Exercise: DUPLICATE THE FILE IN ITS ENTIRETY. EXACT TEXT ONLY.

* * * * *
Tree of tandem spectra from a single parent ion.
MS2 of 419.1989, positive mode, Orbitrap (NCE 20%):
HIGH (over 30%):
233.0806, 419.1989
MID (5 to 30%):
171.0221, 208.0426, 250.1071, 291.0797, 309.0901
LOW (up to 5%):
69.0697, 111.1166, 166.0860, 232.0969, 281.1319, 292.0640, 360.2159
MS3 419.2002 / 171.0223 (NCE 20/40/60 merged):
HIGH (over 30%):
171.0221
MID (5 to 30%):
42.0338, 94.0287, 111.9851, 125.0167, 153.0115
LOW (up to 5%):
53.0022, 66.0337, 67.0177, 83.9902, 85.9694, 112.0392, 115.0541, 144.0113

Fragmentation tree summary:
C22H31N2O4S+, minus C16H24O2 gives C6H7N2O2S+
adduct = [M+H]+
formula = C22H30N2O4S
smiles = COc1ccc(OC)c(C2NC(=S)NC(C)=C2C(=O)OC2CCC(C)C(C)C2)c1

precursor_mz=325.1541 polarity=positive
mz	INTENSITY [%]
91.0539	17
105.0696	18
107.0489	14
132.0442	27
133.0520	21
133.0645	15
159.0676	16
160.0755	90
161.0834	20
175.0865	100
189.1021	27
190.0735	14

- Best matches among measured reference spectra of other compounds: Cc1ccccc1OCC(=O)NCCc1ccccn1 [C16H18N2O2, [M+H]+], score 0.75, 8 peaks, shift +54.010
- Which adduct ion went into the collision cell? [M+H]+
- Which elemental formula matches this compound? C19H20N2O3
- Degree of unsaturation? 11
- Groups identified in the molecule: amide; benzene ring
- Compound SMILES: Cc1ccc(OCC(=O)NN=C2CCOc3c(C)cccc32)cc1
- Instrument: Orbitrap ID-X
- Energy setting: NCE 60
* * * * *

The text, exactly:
Tree of tandem spectra from a single parent ion.
MS2 of 419.1989, positive mode, Orbitrap (NCE 20%):
HIGH (over 30%):
233.0806, 419.1989
MID (5 to 30%):
171.0221, 208.0426, 250.1071, 291.0797, 309.0901
LOW (up to 5%):
69.0697, 111.1166, 166.0860, 232.0969, 281.1319, 292.0640, 360.2159
MS3 419.2002 / 171.0223 (NCE 20/40/60 merged):
HIGH (over 30%):
171.0221
MID (5 to 30%):
42.0338, 94.0287, 111.9851, 125.0167, 153.0115
LOW (up to 5%):
53.0022, 66.0337, 67.0177, 83.9902, 85.9694, 112.0392, 115.0541, 144.0113

Fragmentation tree summary:
C22H31N2O4S+, minus C16H24O2 gives C6H7N2O2S+
adduct = [M+H]+
formula = C22H30N2O4S
smiles = COc1ccc(OC)c(C2NC(=S)NC(C)=C2C(=O)OC2CCC(C)C(C)C2)c1

precursor_mz=325.1541 polarity=positive
mz	INTENSITY [%]
91.0539	17
105.0696	18
107.0489	14
132.0442	27
133.0520	21
133.0645	15
159.0676	16
160.0755	90
161.0834	20
175.0865	100
189.1021	27
190.0735	14

- Best matches among measured reference spectra of other compounds: Cc1ccccc1OCC(=O)NCCc1ccccn1 [C16H18N2O2, [M+H]+], score 0.75, 8 peaks, shift +54.010
- Which adduct ion went into the collision cell? [M+H]+
- Which elemental formula matches this compound? C19H20N2O3
- Degree of unsaturation? 11
- Groups identified in the molecule: amide; benzene ring
- Compound SMILES: Cc1ccc(OCC(=O)NN=C2CCOc3c(C)cccc32)cc1
- Instrument: Orbitrap ID-X
- Energy setting: NCE 60